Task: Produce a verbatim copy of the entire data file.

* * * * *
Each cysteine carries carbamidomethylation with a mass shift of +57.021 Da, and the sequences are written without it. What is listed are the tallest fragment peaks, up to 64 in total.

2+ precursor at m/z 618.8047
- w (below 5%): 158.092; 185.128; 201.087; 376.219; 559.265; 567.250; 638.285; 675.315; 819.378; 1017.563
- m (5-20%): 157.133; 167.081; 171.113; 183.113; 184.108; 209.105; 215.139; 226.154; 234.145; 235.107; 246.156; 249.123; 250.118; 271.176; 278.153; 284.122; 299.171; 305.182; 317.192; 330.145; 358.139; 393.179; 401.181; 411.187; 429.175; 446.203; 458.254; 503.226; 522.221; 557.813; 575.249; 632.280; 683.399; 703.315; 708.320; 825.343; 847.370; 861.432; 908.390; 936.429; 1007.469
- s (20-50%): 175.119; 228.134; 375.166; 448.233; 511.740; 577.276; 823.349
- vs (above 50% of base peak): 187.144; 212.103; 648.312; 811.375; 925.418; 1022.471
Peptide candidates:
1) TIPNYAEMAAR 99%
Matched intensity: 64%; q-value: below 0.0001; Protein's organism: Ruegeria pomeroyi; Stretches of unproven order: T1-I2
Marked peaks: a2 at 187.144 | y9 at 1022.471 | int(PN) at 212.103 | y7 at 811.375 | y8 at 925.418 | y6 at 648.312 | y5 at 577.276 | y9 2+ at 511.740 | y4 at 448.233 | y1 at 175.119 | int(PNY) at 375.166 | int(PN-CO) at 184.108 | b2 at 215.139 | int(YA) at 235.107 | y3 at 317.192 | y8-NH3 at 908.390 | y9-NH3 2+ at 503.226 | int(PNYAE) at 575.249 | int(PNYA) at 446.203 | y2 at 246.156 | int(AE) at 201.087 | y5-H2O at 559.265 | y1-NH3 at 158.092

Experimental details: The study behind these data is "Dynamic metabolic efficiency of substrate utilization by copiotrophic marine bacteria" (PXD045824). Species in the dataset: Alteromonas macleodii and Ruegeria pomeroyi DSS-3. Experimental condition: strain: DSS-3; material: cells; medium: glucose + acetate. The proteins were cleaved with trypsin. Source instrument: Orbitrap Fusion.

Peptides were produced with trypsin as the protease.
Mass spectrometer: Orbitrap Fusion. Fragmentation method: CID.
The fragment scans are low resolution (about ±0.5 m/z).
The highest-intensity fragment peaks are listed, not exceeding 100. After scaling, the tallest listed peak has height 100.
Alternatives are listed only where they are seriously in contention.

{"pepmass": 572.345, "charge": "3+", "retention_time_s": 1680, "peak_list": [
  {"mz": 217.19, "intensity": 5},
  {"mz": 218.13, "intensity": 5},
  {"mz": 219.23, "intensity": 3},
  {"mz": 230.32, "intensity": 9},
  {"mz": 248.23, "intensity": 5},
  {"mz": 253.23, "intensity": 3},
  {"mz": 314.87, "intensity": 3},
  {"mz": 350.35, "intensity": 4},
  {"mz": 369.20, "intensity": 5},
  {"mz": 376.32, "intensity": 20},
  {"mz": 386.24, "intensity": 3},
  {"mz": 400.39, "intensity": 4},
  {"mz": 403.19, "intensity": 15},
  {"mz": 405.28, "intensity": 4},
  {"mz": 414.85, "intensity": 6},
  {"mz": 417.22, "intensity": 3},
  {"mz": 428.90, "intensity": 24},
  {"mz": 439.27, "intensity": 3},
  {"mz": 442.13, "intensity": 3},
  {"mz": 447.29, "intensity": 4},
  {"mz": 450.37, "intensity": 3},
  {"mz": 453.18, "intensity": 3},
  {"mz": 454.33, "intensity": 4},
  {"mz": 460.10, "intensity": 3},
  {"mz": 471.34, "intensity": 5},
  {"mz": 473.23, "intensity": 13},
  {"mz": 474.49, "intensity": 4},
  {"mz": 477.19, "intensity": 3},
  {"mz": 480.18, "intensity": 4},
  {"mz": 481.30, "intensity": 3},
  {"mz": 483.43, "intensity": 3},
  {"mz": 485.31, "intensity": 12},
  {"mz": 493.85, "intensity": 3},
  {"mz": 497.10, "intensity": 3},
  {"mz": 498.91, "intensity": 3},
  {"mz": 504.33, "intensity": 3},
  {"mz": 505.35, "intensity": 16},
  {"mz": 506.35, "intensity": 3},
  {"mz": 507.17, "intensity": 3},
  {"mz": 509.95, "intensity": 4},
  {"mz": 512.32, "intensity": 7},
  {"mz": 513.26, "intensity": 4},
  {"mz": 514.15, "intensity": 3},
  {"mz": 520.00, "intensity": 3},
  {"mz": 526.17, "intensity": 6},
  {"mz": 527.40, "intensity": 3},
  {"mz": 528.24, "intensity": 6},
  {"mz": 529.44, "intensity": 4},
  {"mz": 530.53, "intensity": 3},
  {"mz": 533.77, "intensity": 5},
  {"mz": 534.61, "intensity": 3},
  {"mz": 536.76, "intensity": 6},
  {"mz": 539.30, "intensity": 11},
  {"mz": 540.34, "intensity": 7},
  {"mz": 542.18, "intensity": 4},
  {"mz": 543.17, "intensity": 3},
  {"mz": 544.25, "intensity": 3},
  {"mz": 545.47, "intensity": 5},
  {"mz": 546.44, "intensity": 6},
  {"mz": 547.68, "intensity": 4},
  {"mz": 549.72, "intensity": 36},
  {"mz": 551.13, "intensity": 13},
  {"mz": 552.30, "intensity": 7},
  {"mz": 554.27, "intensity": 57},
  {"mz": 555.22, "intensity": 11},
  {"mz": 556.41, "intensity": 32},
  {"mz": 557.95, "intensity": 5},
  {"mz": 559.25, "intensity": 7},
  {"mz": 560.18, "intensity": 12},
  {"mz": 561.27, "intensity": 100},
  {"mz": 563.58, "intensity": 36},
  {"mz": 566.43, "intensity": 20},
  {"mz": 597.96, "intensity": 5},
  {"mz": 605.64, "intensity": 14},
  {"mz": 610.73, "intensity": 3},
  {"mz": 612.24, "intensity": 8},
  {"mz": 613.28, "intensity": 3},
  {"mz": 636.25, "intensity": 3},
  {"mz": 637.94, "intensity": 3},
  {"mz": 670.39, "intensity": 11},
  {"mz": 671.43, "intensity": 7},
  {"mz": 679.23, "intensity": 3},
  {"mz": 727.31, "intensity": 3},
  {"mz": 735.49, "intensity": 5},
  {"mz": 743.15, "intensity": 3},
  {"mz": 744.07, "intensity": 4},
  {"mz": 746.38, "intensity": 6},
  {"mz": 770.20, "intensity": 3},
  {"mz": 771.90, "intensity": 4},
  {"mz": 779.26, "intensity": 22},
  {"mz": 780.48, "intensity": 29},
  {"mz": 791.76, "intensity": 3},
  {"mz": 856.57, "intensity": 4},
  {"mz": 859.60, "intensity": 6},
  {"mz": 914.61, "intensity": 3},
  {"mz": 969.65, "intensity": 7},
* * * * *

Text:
Each cysteine carries carbamidomethylation with a mass shift of +57.021 Da, and the sequences are written without it. What is listed are the tallest fragment peaks, up to 64 in total.

2+ precursor at m/z 618.8047
- w (below 5%): 158.092; 185.128; 201.087; 376.219; 559.265; 567.250; 638.285; 675.315; 819.378; 1017.563
- m (5-20%): 157.133; 167.081; 171.113; 183.113; 184.108; 209.105; 215.139; 226.154; 234.145; 235.107; 246.156; 249.123; 250.118; 271.176; 278.153; 284.122; 299.171; 305.182; 317.192; 330.145; 358.139; 393.179; 401.181; 411.187; 429.175; 446.203; 458.254; 503.226; 522.221; 557.813; 575.249; 632.280; 683.399; 703.315; 708.320; 825.343; 847.370; 861.432; 908.390; 936.429; 1007.469
- s (20-50%): 175.119; 228.134; 375.166; 448.233; 511.740; 577.276; 823.349
- vs (above 50% of base peak): 187.144; 212.103; 648.312; 811.375; 925.418; 1022.471
Peptide candidates:
1) TIPNYAEMAAR 99%
Matched intensity: 64%; q-value: below 0.0001; Protein's organism: Ruegeria pomeroyi; Stretches of unproven order: T1-I2
Marked peaks: a2 at 187.144 | y9 at 1022.471 | int(PN) at 212.103 | y7 at 811.375 | y8 at 925.418 | y6 at 648.312 | y5 at 577.276 | y9 2+ at 511.740 | y4 at 448.233 | y1 at 175.119 | int(PNY) at 375.166 | int(PN-CO) at 184.108 | b2 at 215.139 | int(YA) at 235.107 | y3 at 317.192 | y8-NH3 at 908.390 | y9-NH3 2+ at 503.226 | int(PNYAE) at 575.249 | int(PNYA) at 446.203 | y2 at 246.156 | int(AE) at 201.087 | y5-H2O at 559.265 | y1-NH3 at 158.092

Experimental details: The study behind these data is "Dynamic metabolic efficiency of substrate utilization by copiotrophic marine bacteria" (PXD045824). Species in the dataset: Alteromonas macleodii and Ruegeria pomeroyi DSS-3. Experimental condition: strain: DSS-3; material: cells; medium: glucose + acetate. The proteins were cleaved with trypsin. Source instrument: Orbitrap Fusion.

Peptides were produced with trypsin as the protease.
Mass spectrometer: Orbitrap Fusion. Fragmentation method: CID.
The fragment scans are low resolution (about ±0.5 m/z).
The highest-intensity fragment peaks are listed, not exceeding 100. After scaling, the tallest listed peak has height 100.
Alternatives are listed only where they are seriously in contention.

{"pepmass": 572.345, "charge": "3+", "retention_time_s": 1680, "peak_list": [
  {"mz": 217.19, "intensity": 5},
  {"mz": 218.13, "intensity": 5},
  {"mz": 219.23, "intensity": 3},
  {"mz": 230.32, "intensity": 9},
  {"mz": 248.23, "intensity": 5},
  {"mz": 253.23, "intensity": 3},
  {"mz": 314.87, "intensity": 3},
  {"mz": 350.35, "intensity": 4},
  {"mz": 369.20, "intensity": 5},
  {"mz": 376.32, "intensity": 20},
  {"mz": 386.24, "intensity": 3},
  {"mz": 400.39, "intensity": 4},
  {"mz": 403.19, "intensity": 15},
  {"mz": 405.28, "intensity": 4},
  {"mz": 414.85, "intensity": 6},
  {"mz": 417.22, "intensity": 3},
  {"mz": 428.90, "intensity": 24},
  {"mz": 439.27, "intensity": 3},
  {"mz": 442.13, "intensity": 3},
  {"mz": 447.29, "intensity": 4},
  {"mz": 450.37, "intensity": 3},
  {"mz": 453.18, "intensity": 3},
  {"mz": 454.33, "intensity": 4},
  {"mz": 460.10, "intensity": 3},
  {"mz": 471.34, "intensity": 5},
  {"mz": 473.23, "intensity": 13},
  {"mz": 474.49, "intensity": 4},
  {"mz": 477.19, "intensity": 3},
  {"mz": 480.18, "intensity": 4},
  {"mz": 481.30, "intensity": 3},
  {"mz": 483.43, "intensity": 3},
  {"mz": 485.31, "intensity": 12},
  {"mz": 493.85, "intensity": 3},
  {"mz": 497.10, "intensity": 3},
  {"mz": 498.91, "intensity": 3},
  {"mz": 504.33, "intensity": 3},
  {"mz": 505.35, "intensity": 16},
  {"mz": 506.35, "intensity": 3},
  {"mz": 507.17, "intensity": 3},
  {"mz": 509.95, "intensity": 4},
  {"mz": 512.32, "intensity": 7},
  {"mz": 513.26, "intensity": 4},
  {"mz": 514.15, "intensity": 3},
  {"mz": 520.00, "intensity": 3},
  {"mz": 526.17, "intensity": 6},
  {"mz": 527.40, "intensity": 3},
  {"mz": 528.24, "intensity": 6},
  {"mz": 529.44, "intensity": 4},
  {"mz": 530.53, "intensity": 3},
  {"mz": 533.77, "intensity": 5},
  {"mz": 534.61, "intensity": 3},
  {"mz": 536.76, "intensity": 6},
  {"mz": 539.30, "intensity": 11},
  {"mz": 540.34, "intensity": 7},
  {"mz": 542.18, "intensity": 4},
  {"mz": 543.17, "intensity": 3},
  {"mz": 544.25, "intensity": 3},
  {"mz": 545.47, "intensity": 5},
  {"mz": 546.44, "intensity": 6},
  {"mz": 547.68, "intensity": 4},
  {"mz": 549.72, "intensity": 36},
  {"mz": 551.13, "intensity": 13},
  {"mz": 552.30, "intensity": 7},
  {"mz": 554.27, "intensity": 57},
  {"mz": 555.22, "intensity": 11},
  {"mz": 556.41, "intensity": 32},
  {"mz": 557.95, "intensity": 5},
  {"mz": 559.25, "intensity": 7},
  {"mz": 560.18, "intensity": 12},
  {"mz": 561.27, "intensity": 100},
  {"mz": 563.58, "intensity": 36},
  {"mz": 566.43, "intensity": 20},
  {"mz": 597.96, "intensity": 5},
  {"mz": 605.64, "intensity": 14},
  {"mz": 610.73, "intensity": 3},
  {"mz": 612.24, "intensity": 8},
  {"mz": 613.28, "intensity": 3},
  {"mz": 636.25, "intensity": 3},
  {"mz": 637.94, "intensity": 3},
  {"mz": 670.39, "intensity": 11},
  {"mz": 671.43, "intensity": 7},
  {"mz": 679.23, "intensity": 3},
  {"mz": 727.31, "intensity": 3},
  {"mz": 735.49, "intensity": 5},
  {"mz": 743.15, "intensity": 3},
  {"mz": 744.07, "intensity": 4},
  {"mz": 746.38, "intensity": 6},
  {"mz": 770.20, "intensity": 3},
  {"mz": 771.90, "intensity": 4},
  {"mz": 779.26, "intensity": 22},
  {"mz": 780.48, "intensity": 29},
  {"mz": 791.76, "intensity": 3},
  {"mz": 856.57, "intensity": 4},
  {"mz": 859.60, "intensity": 6},
  {"mz": 914.61, "intensity": 3},
  {"mz": 969.65, "intensity": 7},